At gogglesoc, we believe it's cool to be kind. That's why we support and partner with organizations that care about our communities. We're glad to be able to support adaptive organizations to make skiing more accessible.
For more than 50 years, the National Sports Center for the Disabled (NSCD) has led the way in redefining adaptive outdoor experiences by re-inventing adaptive equipment, technology, and coaching methods. As one of the largest and most comprehensive providers of adaptive experiences, NSCD has provided tremendous opportunities, and possibilities for people living with disabilities.
Today, we wanted to talk about the incredible stories of how NSCD athleteswho, despite adversity, never gave up on their dreams #ReThinkAbility
After enlisting in the Army in 1998, Kyle was deployed to Iraq. On a routine patrol in 2004, his squad was ambushed, and in the ensuing fight, an IED blew up the truck he was in. Shrapnel tore out his right shoulder and severed the nerves of his right arm. Back then, Kyle was sent to the San Antonio VA, one of the few neurological centers. He spent about a year, off and on, going through rehab after undergoing Limb Salvage, where the nerves of his right leg were stripped and replaced into his right arm.
As part of his rehabilitation, Kyle went back to college and earned his MBA, then moved to Alaska to work as a government contractor for a gas company in the back of beyond. When he moved back to Colorado, he decided to attend the Winter Sports Clinic for the first time in 2015.
Today, he is an IPC-classified downhill skier. He trains full-time in Winter Park, CO, and races with the National Sports Center for the Disabled on a mono ski. When he isn’t training, Kyle volunteers as an adaptive kayak instructor for people with disabilities. Kyle just took a bronze medal in the 2020 Huntsman Cup in Park City and is often ranked among the top 10 adaptive alpine skiing athletes.
In 2014, Patrick nearly died riding his motorcycle. Running late for work, he was speeding, didn’t make the turn and hit a boulder hidden in the long grass. “I was thrown into a telephone pole,” Patrick said. “I woke up a month later and I didn’t have a leg. Patrick was in a medically induced coma for weeks. His pelvis was crushed, his ribs went through his lungs, his kidneys failed, and his collarbone was smashed. “My parents didn’t want me to lose my leg,” he said. “But after two weeks, there were infections. I was dying, so they cut the leg off”. And then Patrick said the damnedest thing: “No leg, but it saved me. I’ve got to be pumped up about that”.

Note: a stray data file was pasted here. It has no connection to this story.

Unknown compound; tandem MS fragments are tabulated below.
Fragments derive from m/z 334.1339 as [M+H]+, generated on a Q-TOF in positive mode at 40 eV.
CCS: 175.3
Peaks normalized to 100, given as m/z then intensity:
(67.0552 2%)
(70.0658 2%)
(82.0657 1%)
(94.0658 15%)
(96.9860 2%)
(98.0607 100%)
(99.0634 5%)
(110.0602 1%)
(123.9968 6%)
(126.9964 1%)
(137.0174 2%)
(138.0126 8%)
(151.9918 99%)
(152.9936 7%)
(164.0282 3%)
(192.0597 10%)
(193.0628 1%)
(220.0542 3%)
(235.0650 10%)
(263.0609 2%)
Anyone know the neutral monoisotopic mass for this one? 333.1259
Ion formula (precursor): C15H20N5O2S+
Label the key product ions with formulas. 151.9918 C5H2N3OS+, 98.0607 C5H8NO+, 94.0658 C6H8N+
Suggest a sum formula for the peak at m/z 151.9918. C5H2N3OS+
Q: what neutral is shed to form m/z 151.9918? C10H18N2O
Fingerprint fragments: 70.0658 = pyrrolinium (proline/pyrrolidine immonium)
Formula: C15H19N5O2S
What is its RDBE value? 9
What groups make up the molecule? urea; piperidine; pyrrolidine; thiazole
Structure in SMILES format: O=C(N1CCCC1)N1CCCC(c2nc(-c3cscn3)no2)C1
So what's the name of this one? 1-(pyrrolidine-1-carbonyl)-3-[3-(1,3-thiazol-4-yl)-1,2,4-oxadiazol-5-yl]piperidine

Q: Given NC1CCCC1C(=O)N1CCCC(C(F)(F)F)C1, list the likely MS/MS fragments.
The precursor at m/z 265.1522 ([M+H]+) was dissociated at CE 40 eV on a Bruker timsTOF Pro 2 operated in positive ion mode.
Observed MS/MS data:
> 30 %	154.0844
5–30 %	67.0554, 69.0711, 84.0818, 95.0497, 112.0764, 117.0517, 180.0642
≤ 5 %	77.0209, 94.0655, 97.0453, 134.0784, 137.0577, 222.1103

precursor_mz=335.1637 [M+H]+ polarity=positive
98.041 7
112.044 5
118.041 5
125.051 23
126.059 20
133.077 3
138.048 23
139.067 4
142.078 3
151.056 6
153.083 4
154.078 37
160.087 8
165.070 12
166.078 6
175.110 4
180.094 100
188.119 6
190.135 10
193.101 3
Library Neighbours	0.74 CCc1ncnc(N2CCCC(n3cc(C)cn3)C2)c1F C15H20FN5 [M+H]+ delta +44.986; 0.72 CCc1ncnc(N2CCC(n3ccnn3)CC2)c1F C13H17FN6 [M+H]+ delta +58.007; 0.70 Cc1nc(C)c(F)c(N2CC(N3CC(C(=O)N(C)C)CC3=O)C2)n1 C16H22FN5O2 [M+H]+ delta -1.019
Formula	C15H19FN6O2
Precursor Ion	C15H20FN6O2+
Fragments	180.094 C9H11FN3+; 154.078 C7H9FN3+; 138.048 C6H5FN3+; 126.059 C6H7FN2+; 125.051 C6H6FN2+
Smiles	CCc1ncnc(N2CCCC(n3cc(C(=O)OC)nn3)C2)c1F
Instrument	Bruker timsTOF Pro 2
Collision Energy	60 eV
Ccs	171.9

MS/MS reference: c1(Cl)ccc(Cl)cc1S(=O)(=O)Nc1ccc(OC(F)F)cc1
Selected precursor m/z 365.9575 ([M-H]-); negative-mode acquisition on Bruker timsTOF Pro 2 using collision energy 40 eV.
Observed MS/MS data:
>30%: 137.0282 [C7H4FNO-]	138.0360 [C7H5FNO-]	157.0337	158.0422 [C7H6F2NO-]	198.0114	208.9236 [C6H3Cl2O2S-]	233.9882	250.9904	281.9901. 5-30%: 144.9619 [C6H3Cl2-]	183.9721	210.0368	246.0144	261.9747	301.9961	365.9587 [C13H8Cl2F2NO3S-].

After his accident, he got into Paralympic sports almost immediately. He played with the Connecticut Spokebenders wheelchair basketball team. He played sled hockey. Skiing? No, he was afraid of more injury. He had started skiing at age 2 but essentially stopped at 14 as he got into high school sports. A year after his accident, he could no longer resist and headed to Mount Snow. Today, Patrick pushes on with his dreams. He reached his goal of making the 2022 Paralympics and will now represent Team USA in Beijing. “The great speed, navigating slalom gates; it is both thrilling and entirely challenging. I think I get life now. How it works, I mean. The world keeps spinning no matter what. I get it. I live. That’s it. I live. And it’s so good.”
From Fraser, Colorado, Tom has been skiing at Winter Park for the past 30+ years. After his spinal cord injury while mountain biking in 2012, Tom didn’t want to abandon sports. He had always seen and heard about NSCD over his many years at the resort, and as soon as he was able, Tom joined up to relearn how to ski and compete. The NSCD gives him and others with disabilities much better access to skiing, and being on the Comp Center Team is vital for him to keep competing.
Tom was a dentist in Fort Collins before his accident but had to retire and has now moved to Fraser full-time to compete. He is currently a board member of both the Bicycle Cooperative of Fort Collins, a non-profit organization in Fort Collins, and the Fraser Valley Metropolitan Recreation District.